The halo has been widely used in Buddhist iconography as well since at least the 1st century AD. Halos are found in Buddhist sculpture and painting from the Gandharan period, influenced by Greek artists brought to India with the army of Alexander the Great.
In Zen Buddhism, ink brush paintings also commonly use the halo in depictions of saints such as Bodhidharma. In Pure Land Buddhism the halo is used in depicting the image of Amida Buddha. Tibetan Buddhism uses halos extensively in the Thangka paintings of Buddhist saints such as Milarepa and Padmasambhava.
Spiritual Significance of the Halo
Some think the halo symbolizes the saint's consciousness as 'radiating' beyond the physical body, and that it serves as a pictorial reminder to the saint's devotees of the saint's transcendence of the physical body.
A more Christian interpretation, less dualistic in its assumptions, is that the halo represents the light of divine grace suffusing the soul, which is perfectly united and in harmony with the physical body.
Moon halo, Western Australia
Sometimes in very cold weather optical halos are formed by crystals close to ground level, called diamond dust. The crystals behave like jewels, refracting and reflecting sunlight between their faces, sending shafts of light in particular directions.
Atmospheric phenomena such as halos were used as an empirical means of weather forecasting before meteorology was developed.
Halos can also have unusual shapes, for example a cross. Emperor Constantine I of the Roman Empire is said to have seen such a halo in 313 near Trier. This sign is supposed to have prompted him to become a Christian.
Halo with sun dogs visible to the left and right (NOAA)
Sun dogs, also known as parhelia (single parhelion), appear as near-horizontal colored spots or bars on both sides of the sun, at nearly a 22 degree angle. Sun dogs are uncommon and typically appear only when a low sun shines through loose cirrus clouds, e.g., in a milky-white winter afternoon sky. The orientation of the ice crystals involved in this process is important. The crystals are hexagonal cylinders, and they have to be oriented vertically.
When the sun dog phenomenon is seen around the Moon rather than the Sun, it is called a mock moon, moon dog, or by the proper name paraselene.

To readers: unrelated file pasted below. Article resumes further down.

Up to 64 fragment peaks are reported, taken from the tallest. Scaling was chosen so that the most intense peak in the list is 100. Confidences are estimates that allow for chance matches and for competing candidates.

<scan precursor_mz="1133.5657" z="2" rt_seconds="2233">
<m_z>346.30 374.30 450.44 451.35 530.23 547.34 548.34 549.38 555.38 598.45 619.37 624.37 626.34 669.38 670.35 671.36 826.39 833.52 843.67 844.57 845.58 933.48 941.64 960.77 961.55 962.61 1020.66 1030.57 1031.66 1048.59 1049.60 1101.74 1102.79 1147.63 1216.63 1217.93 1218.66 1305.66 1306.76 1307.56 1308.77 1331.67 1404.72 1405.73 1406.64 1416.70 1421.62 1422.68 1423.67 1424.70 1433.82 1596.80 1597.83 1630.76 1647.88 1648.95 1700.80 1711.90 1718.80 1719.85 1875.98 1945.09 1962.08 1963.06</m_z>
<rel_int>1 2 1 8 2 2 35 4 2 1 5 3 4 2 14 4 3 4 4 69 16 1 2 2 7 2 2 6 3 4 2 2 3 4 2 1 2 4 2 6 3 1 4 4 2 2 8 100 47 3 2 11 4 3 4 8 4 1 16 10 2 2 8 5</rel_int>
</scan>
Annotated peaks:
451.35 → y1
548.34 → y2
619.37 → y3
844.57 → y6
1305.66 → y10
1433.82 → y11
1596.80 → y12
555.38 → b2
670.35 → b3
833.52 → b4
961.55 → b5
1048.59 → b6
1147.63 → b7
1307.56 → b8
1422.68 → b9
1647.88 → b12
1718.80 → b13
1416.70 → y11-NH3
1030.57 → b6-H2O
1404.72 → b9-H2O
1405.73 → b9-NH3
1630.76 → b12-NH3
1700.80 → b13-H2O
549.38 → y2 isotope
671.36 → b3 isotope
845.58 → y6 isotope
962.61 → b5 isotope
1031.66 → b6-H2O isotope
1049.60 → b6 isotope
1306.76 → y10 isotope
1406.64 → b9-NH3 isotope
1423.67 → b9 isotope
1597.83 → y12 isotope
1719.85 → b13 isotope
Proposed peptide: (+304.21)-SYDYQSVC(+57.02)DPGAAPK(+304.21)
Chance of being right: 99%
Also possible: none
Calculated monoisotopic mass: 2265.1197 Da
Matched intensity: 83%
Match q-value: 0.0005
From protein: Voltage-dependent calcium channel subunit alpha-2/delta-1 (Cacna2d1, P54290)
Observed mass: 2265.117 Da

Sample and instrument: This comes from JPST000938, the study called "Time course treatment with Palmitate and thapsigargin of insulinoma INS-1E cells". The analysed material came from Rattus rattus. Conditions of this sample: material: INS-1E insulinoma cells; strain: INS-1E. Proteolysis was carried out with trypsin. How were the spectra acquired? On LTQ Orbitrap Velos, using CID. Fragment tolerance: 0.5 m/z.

Sun pillar near Harpers Ferry, West Virginia (NOAA)
A sun pillar appears most often as a vertical pillar or column of light rising from the sun near sunset or sunrise, though it can appear below the sun, particularly if the observer is at a high elevation or altitude. Hexagonal plate- and column-shaped ice crystals cause the phenomenon. Plate crystals generally cause pillars only when the sun is within 6 degrees of the horizon, or below it; column crystals can cause a pillar when the sun is as high as 20 degrees above the horizon. The crystals tend to orient themselves near-horizontally as they fall or float through the air, and the width and visibility of a sun pillar depends on crystal alignment.
Light pillars can also form around the moon, and around street lights or other bright lights. Pillars forming from ground-based light sources may appear much taller than those associated with the sun or moon. Since the observer is generally closer to the light source, crystal orientation matters less in the formation of these pillars.
Wikimedia Commons has media related to:
- Halo photos at Atmospheric Optics
- Astronomy Picture of the Day, November 7, 2001
- Light Pillars
- Sun pillar, taken at Iona beach May 4, 2005
- Halo photo on EnchanteCeiling.comda:Halo
Search Term: "Halo"
Categories: Christian art | Buddhist art and culture | Meteorology | Optical phenomena